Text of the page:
Anxiety disorder is one of the most commonly experienced mental health disorders among adults in the United States. The National Institute of Mental Health estimates that nearly 40 million adults in the United States are living with anxiety every single day. Anxiety is a mental health condition that affects the body as well. Tension, stress, and worry are energetic experiences felt from head to toe. Coping with anxiety focuses largely on attempting to convince the brain it isn’t anxious and that it doesn’t have to be anxious. A misfire of the fight-or-flight response, anxiety builds as ontop of itself as more anxious thoughts and fears continue to build.
Anytime that we feel unsafe, we trigger the fight or flight response in the body. The fight or flight response is part of our human evolution to help us fight against what we perceive as threats. Whether it is a feeling, a trigger, a sound, a sensation, a reminder, or a visual cue, whatever stimuli we receive, it makes us feel unsafe, which then makes us feel triggered. Our mind immediately spins. Thoughts go at a million miles per minute, creating fear out of fear, deepening the sense of being unsafe, and growing the severity of the threat.
Creating feelings of safety tricks the brain out of feeling unsafe. Even if the situation we are in is triggering, is somewhat threatening, and is making us feel unsafe, we can cool our brain into a state of calm. A discipline of therapy called Seeking Safety helps those who are recovering from trauma create a state of safety for themselves when they are experiencing the anxiety of their PTSD. The most instant way to create safety is to repeat a safety mantra like “I am safe”. Affirmations which use the “I am” statements change the wiring of the brain. Declarative in nature, we notice the things we say about ourselves. After declaring a state of safety and repeating that declaration, we can take other actions to feel safe.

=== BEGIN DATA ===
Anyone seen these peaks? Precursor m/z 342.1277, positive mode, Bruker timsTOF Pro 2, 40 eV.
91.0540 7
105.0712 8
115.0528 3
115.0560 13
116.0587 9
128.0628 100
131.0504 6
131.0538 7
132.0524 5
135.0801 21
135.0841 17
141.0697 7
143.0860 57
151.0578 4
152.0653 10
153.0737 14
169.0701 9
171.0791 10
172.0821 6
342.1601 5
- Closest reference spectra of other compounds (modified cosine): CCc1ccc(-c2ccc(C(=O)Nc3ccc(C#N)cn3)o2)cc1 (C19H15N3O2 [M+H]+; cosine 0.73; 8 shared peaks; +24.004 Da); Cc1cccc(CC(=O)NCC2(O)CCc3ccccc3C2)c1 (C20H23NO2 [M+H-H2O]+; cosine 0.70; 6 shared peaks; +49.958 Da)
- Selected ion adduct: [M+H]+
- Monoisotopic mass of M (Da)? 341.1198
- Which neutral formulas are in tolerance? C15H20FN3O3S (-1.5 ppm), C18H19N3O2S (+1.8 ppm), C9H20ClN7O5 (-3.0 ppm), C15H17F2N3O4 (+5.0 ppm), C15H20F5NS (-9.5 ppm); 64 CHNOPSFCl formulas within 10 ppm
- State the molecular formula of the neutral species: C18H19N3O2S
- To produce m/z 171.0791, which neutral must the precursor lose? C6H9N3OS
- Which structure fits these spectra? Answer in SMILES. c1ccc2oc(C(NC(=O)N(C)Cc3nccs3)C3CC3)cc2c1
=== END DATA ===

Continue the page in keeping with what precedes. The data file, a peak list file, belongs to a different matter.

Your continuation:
Each person will experience safety differently. Cozy blankets, deep breathing, a favorite snack, receiving a hug from a loved one, hearing a familiar voice on the phone, taking a walk, listening to a song- safety can come from anywhere. Safety is what reduces your heart rate, halts the production of stress hormones, and takes that high energy experience back down to earth again.
New Vista Behavioral Health is committed to helping you on your road to long term recovery. Begin our partnership today by calling 888-316-3665.